The Fish Surfboard; what are they and where did it all start? Unless you have lived and breathed surfing for a period of time, this term fish surfboard may be completely alien to you. So here is a brief but detailed summary on everything you need to know about fish.
The very first Fish Surfboard would have been shaped into a PU foam blank some where in the 1960’s, and are still tearing up waves to this day. Some of the basic elements of the Fish has branched off over time, but the Fish is still used for the same waves, famous for its ability to make fun out of even the most sloppy conditions.
The Basic Anatomy of the Fish hasn’t changed a great deal since its birth, I’ll explain its key features and the pros and cons of its design. So really what makes a fish surfboard a fish surfboard? To simplify it really only needs two things. A swallow tail which looks like a W in the tail of the board and an exceptionally wide plan shape generally with the widest point around 3/4 of the way up the board.
So what do these features do and why are they there? In a nutshell the Fish is really a regular short board they has had its nose cut off and rounded (to give the board a tighter turning arc), and then to compensate for this lack of foam they have added a lot of width and usually some extra thickness. So most fish surfboards tend to paddle as good if not better then a regular short board 6″ longer.
So what does an exceptionally wide and short board to for you on the wave? Well like I said before shorter boards are always going to produce tighter turns on the face, then having an exceptionally large wide point produces more curve in the out line of the board. These two things combined offer a highly manoeuvrable board that excels in small waves. The added width gives you stability and paddle power while the curve in the plan shape + shortness offer tight turns.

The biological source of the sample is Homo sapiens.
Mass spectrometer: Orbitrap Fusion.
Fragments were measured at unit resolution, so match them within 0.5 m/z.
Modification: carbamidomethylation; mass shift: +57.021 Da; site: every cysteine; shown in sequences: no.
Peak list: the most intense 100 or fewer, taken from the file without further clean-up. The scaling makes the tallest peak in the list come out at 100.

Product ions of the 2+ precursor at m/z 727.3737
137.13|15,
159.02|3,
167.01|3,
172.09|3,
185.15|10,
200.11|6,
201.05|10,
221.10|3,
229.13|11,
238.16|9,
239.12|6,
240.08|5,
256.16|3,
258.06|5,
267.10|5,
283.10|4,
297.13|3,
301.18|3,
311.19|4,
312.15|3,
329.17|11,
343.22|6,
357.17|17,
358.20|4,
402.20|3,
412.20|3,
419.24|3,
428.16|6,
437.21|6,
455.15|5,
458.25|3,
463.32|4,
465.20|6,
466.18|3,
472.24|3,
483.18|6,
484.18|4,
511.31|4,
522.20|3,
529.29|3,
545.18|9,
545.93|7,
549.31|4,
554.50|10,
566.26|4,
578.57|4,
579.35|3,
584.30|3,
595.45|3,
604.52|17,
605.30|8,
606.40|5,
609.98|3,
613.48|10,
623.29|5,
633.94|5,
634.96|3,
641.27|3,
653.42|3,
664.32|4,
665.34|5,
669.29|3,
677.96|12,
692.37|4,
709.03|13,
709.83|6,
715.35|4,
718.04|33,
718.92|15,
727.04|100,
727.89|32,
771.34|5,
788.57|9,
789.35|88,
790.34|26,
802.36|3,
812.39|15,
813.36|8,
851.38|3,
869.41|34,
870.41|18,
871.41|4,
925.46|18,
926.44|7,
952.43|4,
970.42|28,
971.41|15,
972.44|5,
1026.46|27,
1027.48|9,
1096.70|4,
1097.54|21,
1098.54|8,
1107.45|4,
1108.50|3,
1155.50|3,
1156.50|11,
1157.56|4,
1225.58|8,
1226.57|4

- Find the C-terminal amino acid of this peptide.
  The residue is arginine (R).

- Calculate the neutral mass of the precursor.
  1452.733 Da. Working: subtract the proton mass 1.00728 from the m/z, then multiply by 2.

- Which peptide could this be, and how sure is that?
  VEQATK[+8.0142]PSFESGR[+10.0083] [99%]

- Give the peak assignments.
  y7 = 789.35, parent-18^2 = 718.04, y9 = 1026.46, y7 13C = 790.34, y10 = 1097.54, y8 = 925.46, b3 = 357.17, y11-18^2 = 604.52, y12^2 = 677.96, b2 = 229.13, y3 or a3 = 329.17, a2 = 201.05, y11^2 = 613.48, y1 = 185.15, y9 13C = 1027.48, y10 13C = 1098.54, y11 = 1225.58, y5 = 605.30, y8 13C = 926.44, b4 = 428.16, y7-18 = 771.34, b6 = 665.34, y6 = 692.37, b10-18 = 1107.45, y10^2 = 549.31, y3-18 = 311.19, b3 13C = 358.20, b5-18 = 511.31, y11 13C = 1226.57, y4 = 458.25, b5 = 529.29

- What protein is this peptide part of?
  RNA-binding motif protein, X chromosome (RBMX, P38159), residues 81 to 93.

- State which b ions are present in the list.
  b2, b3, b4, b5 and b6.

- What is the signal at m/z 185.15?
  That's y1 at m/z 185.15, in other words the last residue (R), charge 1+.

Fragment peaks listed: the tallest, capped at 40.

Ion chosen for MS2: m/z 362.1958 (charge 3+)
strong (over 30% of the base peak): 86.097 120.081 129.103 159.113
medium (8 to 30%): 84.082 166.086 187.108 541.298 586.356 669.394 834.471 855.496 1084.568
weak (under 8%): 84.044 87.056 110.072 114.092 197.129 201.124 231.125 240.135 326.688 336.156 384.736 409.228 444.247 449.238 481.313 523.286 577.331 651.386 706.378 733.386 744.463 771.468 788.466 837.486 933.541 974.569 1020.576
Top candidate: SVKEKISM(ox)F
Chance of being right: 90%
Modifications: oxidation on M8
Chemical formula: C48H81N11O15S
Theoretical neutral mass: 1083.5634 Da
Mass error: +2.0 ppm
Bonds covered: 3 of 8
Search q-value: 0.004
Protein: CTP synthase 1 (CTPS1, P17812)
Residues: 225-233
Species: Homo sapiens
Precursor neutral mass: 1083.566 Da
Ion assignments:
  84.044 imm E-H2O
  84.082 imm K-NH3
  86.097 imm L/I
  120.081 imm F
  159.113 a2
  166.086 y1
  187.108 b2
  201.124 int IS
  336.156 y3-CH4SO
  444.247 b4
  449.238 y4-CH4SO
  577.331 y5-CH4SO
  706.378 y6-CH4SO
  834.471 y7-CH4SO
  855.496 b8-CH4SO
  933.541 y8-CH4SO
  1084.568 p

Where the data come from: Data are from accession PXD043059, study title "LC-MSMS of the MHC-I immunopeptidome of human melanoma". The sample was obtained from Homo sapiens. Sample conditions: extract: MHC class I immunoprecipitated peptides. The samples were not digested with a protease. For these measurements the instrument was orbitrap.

Coming onto the negatives, one of the only real draw backs is that it is perhaps to manoeuvrable in big waves. As you are surfing larger waves you are obviously moving a lot faster and need to draw big lines in the face of the wave. When riding fish surfboards in large waves they tend to be very ‘skatie’ and don’t have a great deal of hold when moving very fast due to its thick rails which become hard to bury in the face to keep you from skating all over the place. When I say big I mean big though, depending on the exact board you can usually get away with riding well over head surf with out to much trouble.
In conclusion the fish surfboard can work for light beginners but tend to be a bit sensitive for most people starting out. Fish’s are perfect for intermediates that still need a forgiving board but have the basics down and want to start putting in some turns. Also experts that want a fun board for small waves can have an absolute ball! The Fish Surfboard is perfect from knee hight to over head.
In conclusion if you find the waves in reality tend to be fat, full and crowded why not get a head start on all the people riding tooth picks and get back to why you started surfing, for fun!